My relationship with GOD is always the first thing to suffer when things get difficult for me in the mental health department. I forget how to pray. I forget how important it is to pray. I fight the feelings of shame and failure when things aren’t miraculously “better” just because I’m checking all the right boxes off in my How-to-Be-A-Good-Christian Workbook.
I lose sight of purpose and meaning. I withdraw. I feel alone.
In Jenny Cutler-Lopez’s book, Who I Am: American Scar Stories, I look at the amazing feats of people around me overcoming physical illness- cancer, accidents, surgeries; all with a sense of dignity- it seems – intact.
I have to choke back a shameful amount of jealousy sometimes. Mental health has a stigma. Serious mental health is almost an outright joke. People wrongfully compare my C-PTSD and DiD to depression, anxiety, bipolar, even schizophrenia, when the truth is:
It’s nothing like any of those.
It’s not even in the same family as some of those disorders. But people like me have to listen and nod politely to people who are explaining that they “understand” because they had a cousin who was a drug addict or how they were depressed after a major trauma or, or, or, or. The thing about mental illness, is that it deals with people’s brains and even if we did have the same disorder it can manifest very differently. If I was schizophrenic, unless you are telling me that you, specifically, also have been diagnosed with schizophrenia – I’m not going to pay much attention to your stories about people that you knew. No one with a mental illness takes much pride in being the object of your pity, let alone having to listen to how someone else is “crazier” than we “seem to be”.
C-PTSD has an extra letter because it has extra symptoms.
Dissociative Identity Disorder affects less than 1% of the population, meaning in every survey we are less than the margin of error.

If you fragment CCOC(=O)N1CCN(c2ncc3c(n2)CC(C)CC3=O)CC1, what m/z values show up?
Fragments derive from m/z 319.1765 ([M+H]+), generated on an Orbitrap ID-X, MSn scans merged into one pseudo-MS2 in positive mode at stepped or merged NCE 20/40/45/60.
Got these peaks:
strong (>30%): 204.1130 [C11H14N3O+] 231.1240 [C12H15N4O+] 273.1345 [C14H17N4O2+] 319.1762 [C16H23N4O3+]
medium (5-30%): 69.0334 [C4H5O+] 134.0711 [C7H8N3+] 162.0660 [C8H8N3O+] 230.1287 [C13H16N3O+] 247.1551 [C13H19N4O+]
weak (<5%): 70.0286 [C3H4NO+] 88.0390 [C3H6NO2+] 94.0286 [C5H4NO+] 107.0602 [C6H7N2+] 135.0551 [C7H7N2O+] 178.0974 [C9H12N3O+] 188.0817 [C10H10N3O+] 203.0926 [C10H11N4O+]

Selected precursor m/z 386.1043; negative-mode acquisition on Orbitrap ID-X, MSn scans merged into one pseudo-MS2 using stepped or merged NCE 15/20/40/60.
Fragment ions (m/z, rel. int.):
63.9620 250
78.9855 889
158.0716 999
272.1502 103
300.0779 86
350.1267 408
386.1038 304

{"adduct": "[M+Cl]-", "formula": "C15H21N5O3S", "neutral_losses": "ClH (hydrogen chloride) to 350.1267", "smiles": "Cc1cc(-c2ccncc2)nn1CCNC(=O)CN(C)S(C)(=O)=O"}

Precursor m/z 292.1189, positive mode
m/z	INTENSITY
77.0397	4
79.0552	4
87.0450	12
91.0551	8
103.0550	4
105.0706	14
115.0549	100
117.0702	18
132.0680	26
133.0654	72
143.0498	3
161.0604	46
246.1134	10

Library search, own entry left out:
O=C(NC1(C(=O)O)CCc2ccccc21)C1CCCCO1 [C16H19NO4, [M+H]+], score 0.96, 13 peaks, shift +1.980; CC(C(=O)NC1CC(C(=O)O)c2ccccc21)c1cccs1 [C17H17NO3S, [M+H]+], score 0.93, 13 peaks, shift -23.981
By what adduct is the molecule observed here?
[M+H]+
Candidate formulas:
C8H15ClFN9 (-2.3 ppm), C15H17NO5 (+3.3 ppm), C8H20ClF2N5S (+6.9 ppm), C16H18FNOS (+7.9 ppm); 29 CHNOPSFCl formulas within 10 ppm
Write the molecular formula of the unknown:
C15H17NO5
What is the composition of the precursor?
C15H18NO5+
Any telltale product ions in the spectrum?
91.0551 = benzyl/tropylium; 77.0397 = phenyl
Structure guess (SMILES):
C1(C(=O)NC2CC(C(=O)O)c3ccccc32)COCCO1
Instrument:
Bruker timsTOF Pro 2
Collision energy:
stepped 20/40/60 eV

So where am I going with this?
Proverbs 31:8 says,
“Open your mouth for the mute
for the rights of all the unfortunate.”
The most amazing feat I’ve ever experienced?
Someone telling me something I didn’t know.
We wander around with all this information in our heads and in our pockets (thanks smart phones). We Americans live in a culture that idolizes being right, being in the know. We have to know everything about politics, medicine, celebrities’ professional and private lives, sports, pop culture, and everything about every one we’ve ever halfway met (thanks Facebook).
People are always trying to tell me about my dog, my hair, my business, my health care, my relationship with GOD; things that I should be the expert on.
I’ve been trying so hard to swallow my jealousy and think that the things other people are doing are meant for them and that GOD has something special for me waiting just around the corner– but this is that corner.
This little blog with just a little over 100 followers, this is where I get to open my mouth for the mute. This is where I get to tell you something you don’t know, which is what it’s like to live like this.
Am I an academic authority on PTSD? No.
Am I an academic authority on DiD? No.
But do I live with these things? Do I know what it’s like to not recognize yourself in the mirror, to respond to another name, to have violent flashbacks, to wake from night terrors punching your husband? Yes. Yes, I do.
The book of Proverbs is meant to be a book of wisdom; a go-to text when you’re unsure about your actions. Inside, GOD has tucked away a command. One that is echoed in Jesus’ ministry.
There are so many organizations that seek to be a voice for the voiceless.
International Justice Mission secures rights and justice for the unfortunate and oppressed every day!
Rett Syndrome Research Trust works to find a cure for Rett, a disorder that leaves girls without the ability to speak as well as a host of other motor issues.
Shining Scars is a non-profit that hopes to help kids learn about scars and live with the ones that they have, not just why they have them.
Then lastly, there’s me, Rethink Trauma is about just that. There are so many issues that find their roots in trauma. But we always seem to want to talk about the issues and manage the symptoms instead of treat the cause. Trauma isn’t always what you think it is either.
I want to help people find their voice and understand that they aren’t alone. In a country of millions of people where those of us with DiD would take up a large conference room before a stadium somewhere, something like this blog can bring us together. The conversation about trauma can be healing. We’re not alone. You aren’t alone.
You or someone you love may not have found their voice yet, but know, I’ll be talking until they can. Even when it feels like I’m screaming into the wind or entertaining an empty auditorium, I’ll be writing and talking.
Lord knows, I’m good at opening my big mouth enough for a few extra people.